For some people, the middle class is all about being hardworking, thrifty and humble. Others believe that to be middle-class, you must earn enough money to be well-off but not enough money to be considered rich. According to new data from Northwestern Mutual’s 2018 Planning and Progress Study, nearly 70 percent of Americans believe themselves to be part of the middle class. But, because of the fuzziness of the label, far more consider themselves to be middle class than actually are.
Despite 70 percent of Americans believing that they are middle class, findings show that 20 percent are wrong. The middle class makes up just more than 50 percent of the U.S. total population, according to a recent report from the Pew Research Center. This is down from 61 percent in 1971.
Between 1971 and 2011, the share of adults in the middle class fell by 10 percent, but since 2011, Pew reports, the middle class has remained relatively stable instead of continuing to shrink.
The definition of the middle class, according to Pew, is those whose annual household income is two-thirds to double that of the national median, which was $57,617 as of 2016. By that definition, a middle-income, three-person household earns about $45,000 to $135,000, depending on where you live. If you’re single, a salary of around $26,000 to $78,000 qualifies you as middle-income.
Mistakes in calculation
Northwestern Mutual’s survey participants were nearly unanimous in saying that “middle-class” means you must make a certain amount of money, but the amount they said you need to qualify is slightly off from the official numbers. Slightly more than 50 percent pegged a middle-income annual salary at somewhere between $50,000 and $99,000. Another 20 percent wrongly estimated that $100,000 to $499,000 was more accurately the middle-class annual earning. The remaining 29 percent are part of the lower class.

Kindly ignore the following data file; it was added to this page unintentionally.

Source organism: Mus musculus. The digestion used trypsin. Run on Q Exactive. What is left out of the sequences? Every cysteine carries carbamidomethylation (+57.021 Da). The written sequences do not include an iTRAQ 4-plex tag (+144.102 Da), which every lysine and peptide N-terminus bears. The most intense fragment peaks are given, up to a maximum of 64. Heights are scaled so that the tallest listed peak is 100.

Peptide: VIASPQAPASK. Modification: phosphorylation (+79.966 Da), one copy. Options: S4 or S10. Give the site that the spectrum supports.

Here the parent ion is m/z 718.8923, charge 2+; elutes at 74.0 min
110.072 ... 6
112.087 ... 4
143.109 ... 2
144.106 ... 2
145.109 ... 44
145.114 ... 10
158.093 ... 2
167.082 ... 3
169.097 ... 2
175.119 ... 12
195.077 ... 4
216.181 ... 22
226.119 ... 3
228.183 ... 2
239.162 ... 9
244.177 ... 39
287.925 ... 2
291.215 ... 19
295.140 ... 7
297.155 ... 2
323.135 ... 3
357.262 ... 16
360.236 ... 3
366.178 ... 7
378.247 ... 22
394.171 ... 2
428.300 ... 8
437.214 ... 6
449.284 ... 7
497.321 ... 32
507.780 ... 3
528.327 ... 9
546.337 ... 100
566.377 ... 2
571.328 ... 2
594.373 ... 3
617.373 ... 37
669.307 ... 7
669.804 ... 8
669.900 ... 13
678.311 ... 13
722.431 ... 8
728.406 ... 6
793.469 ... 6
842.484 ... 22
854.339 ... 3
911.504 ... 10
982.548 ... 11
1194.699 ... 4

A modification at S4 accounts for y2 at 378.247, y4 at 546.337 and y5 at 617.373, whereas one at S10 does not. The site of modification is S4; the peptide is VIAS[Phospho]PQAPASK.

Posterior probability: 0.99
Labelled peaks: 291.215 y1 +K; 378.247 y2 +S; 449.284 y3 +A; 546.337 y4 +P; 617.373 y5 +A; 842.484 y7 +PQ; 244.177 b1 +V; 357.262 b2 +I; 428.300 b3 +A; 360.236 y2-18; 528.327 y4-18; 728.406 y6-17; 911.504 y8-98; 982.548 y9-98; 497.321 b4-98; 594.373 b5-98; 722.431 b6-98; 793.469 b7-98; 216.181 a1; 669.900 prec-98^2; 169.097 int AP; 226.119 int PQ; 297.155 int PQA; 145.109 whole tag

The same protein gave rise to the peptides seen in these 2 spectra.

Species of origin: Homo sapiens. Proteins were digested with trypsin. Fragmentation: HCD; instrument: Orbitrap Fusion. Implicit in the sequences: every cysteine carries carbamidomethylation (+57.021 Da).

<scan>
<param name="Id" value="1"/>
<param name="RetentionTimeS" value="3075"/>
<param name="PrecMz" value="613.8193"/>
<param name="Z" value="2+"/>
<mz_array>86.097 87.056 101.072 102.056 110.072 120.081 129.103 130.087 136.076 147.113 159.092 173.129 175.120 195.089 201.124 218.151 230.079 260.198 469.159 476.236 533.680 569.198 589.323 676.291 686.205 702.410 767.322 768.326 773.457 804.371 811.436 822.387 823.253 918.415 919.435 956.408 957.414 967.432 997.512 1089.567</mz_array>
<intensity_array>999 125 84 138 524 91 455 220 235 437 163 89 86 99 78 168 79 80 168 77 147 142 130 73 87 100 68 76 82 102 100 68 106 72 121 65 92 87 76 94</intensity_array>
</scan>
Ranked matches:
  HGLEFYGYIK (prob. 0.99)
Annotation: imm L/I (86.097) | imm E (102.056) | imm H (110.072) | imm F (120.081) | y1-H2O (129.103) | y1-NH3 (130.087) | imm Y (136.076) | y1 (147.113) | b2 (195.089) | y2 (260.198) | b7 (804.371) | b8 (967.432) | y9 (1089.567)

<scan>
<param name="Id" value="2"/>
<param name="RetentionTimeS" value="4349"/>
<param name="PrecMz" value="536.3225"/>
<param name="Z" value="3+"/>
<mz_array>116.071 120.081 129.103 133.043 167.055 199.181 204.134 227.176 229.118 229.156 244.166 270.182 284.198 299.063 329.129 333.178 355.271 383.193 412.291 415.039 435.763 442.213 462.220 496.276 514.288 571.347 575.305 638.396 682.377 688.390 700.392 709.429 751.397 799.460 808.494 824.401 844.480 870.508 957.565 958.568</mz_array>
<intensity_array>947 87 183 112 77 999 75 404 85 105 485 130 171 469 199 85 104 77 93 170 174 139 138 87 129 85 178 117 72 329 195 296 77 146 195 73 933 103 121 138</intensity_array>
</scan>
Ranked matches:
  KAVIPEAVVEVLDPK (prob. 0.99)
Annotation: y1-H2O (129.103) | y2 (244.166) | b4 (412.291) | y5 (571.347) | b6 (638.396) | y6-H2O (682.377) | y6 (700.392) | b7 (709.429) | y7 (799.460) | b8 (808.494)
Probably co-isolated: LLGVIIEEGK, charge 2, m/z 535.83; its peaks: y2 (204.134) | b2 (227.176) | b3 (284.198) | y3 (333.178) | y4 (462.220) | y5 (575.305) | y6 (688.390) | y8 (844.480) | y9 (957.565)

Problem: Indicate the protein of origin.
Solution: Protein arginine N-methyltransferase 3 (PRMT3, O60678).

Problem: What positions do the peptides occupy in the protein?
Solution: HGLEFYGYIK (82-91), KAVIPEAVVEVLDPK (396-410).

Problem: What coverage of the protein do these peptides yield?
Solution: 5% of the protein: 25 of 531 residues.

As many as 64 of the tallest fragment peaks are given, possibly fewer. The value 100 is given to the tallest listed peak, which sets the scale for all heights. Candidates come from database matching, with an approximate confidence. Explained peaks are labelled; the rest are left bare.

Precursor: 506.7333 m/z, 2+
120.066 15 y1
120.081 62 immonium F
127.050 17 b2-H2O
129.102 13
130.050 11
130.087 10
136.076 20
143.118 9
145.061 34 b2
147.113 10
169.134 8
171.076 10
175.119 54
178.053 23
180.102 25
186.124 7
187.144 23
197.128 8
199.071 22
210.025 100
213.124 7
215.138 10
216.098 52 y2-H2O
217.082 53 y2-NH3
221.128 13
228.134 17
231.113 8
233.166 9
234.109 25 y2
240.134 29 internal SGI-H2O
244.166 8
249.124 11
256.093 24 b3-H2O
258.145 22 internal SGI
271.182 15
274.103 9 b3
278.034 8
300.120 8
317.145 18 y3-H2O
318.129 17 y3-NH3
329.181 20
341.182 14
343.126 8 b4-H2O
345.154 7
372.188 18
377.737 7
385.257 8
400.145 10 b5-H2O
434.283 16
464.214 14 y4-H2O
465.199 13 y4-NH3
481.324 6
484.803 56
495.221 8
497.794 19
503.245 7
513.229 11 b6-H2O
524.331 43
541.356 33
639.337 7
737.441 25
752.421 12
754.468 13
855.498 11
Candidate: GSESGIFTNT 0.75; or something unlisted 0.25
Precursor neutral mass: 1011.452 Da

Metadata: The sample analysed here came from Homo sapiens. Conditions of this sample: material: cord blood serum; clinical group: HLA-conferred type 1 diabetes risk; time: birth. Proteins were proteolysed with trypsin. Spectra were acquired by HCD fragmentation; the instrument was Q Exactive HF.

Between middle and upper
Not only is the middle class not catching up to the upper class in terms of wealth, but the earnings gap between the two is expanding. In the same survey from Northwestern Mutual, 40 percent of respondents said that upward mobility from the middle class to the upper class was the absolute hardest to attain.
“Although the wealth of upper-income families has more than recovered from the losses experienced during the Great Recession, the wealth of lower- and middle-income families in 2016 was comparable to 1989 levels,” Pew reported. “Thus, even as the American middle class appears not to be shrinking (for now), it continues to fall further behind upper-income households financially, mirroring the long-running rise in income inequality in the U.S. overall.”
While it is true that the middle class is shrinking and that it is harder than ever for middle-class Americans to move upward, Pew has offered something that is easy: An income calculator to tell you where you fall on the economic ladder. All you do is plug in the state and area of the state where you live, your household income and the number of people in your household and voila, you will know where you stand.
Have something to add to this story? Comment below or join the discussion on Facebook.
Header image: ShutterStock